In a measured East Room address late yesterday, President Obama announced the death of Osama bin Laden and took a somber look back at Sept. 11, 2001, a tragically beautiful day on the East Coast. A "cloudless sky" set the scene for nearly three thousand deaths and two fallen towers by the time it was done.
Listening for what the president didn't say in speaking to the nation, I came away impressed with his choice of words. He deftly left out three of them: "war on terror." Cutting that phrase out of the political lexicon is a graceful, silent rebuke to its authors. Never has that been seen in a clearer light as last night. It's far from just semantic.
Even in his winning mode, Obama disowned that particular dog of war—and did not let "terror" bark. Good for him, good for the nation, good for the world. President George W. Bush and his dark side, Dick Cheney, used this vague construct constantly and carelessly from day one, while the ruins of September 11 were still smoking.
Waging a "war on terror" made the American people estranged from each other and made the whole world seem like a more dangerous place. Our initial unity after the September 11 attacks dissolved in a sea of stress and anxiety. The "war on terror" ran counter to our can-do spirit because, we heard, there was nothing we could do to fight terrorism, but go shopping. So much for sacrifices. Lots of dark acts were committed in the name of the "war on terror," often literally in the dark and far from where we live.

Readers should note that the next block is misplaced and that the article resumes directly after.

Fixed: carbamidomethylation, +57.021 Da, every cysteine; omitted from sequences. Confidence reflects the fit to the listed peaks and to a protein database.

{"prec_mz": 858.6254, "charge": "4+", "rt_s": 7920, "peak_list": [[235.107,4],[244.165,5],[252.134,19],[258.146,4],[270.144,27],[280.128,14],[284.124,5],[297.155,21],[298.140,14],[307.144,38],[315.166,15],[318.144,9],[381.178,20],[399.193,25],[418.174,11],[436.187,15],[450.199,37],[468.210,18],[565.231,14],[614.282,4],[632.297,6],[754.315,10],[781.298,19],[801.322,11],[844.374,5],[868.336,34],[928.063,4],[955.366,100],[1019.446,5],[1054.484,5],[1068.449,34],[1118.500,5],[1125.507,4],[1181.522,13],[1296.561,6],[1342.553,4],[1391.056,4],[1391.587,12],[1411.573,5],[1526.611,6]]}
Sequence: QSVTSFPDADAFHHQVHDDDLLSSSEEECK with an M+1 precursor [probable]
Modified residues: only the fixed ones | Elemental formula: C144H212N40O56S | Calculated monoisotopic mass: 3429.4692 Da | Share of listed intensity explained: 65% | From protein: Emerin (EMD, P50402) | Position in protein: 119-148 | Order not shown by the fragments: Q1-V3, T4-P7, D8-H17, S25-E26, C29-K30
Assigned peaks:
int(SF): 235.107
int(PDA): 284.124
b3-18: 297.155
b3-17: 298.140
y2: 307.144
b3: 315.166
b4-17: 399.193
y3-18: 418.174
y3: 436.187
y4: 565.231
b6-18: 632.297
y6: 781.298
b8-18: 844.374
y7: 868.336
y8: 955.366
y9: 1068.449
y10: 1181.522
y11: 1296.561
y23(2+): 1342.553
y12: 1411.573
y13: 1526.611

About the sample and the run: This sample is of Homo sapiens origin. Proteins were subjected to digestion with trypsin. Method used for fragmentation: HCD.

As citizens, we have no full reckoning of what the "war on terror" was used to justify, no receipt for its cost in lives, U.S. treasury dollars, and our fallen place in the world community. Sunday's late-night speech indicated Obama has given this matter serious thought and its fair due. He's sending out signals to friends and foes alike that the Wild West doesn't live at the White House anymore, not even on a day when he achieved Bush's fondest dream as president. In more specific language, he simply spoke of our "war against al-Qaeda." How sweet it was to watch and to hear his well-chosen words that steered clear of "with us or against us," "dead or alive," or bragging about being the greatest nation. Gloating does not become a president.
Speaking of Bush, his official statement indicated he knew "war on terror" is no longer acceptable in policy parleys, so he changed it to "fight against terrorism." Do they have enough crow down there in Texas for him?
Save some for the prince of darkness, too.
- See photos of reactions to Osama bin Laden's death.
- See a slide show of six potential terrorist targets.
- Check out a roundup of political cartoons on the Middle East unrest.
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